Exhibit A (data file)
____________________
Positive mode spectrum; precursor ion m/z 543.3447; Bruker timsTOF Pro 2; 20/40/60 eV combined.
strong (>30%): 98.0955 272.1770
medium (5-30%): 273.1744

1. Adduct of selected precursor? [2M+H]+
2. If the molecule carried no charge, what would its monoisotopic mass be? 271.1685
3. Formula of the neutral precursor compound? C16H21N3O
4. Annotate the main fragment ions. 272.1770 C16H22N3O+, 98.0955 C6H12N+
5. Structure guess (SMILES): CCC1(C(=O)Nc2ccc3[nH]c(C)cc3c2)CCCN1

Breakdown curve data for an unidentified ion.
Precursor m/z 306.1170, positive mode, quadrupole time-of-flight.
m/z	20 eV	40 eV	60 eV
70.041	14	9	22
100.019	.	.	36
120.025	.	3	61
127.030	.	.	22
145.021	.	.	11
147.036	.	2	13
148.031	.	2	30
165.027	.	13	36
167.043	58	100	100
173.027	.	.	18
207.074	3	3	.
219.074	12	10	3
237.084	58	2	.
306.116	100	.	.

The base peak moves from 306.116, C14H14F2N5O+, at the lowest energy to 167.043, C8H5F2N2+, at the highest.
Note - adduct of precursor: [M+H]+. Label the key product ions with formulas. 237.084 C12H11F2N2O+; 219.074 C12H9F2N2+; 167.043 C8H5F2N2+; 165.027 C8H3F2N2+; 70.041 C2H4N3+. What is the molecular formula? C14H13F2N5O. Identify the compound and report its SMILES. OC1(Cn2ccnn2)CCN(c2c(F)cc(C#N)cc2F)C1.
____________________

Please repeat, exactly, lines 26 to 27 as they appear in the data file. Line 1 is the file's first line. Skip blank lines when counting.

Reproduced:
The base peak moves from 306.116, C14H14F2N5O+, at the lowest energy to 167.043, C8H5F2N2+, at the highest.
Note - adduct of precursor: [M+H]+. Label the key product ions with formulas. 237.084 C12H11F2N2O+; 219.074 C12H9F2N2+; 167.043 C8H5F2N2+; 165.027 C8H3F2N2+; 70.041 C2H4N3+. What is the molecular formula? C14H13F2N5O. Identify the compound and report its SMILES. OC1(Cn2ccnn2)CCN(c2c(F)cc(C#N)cc2F)C1.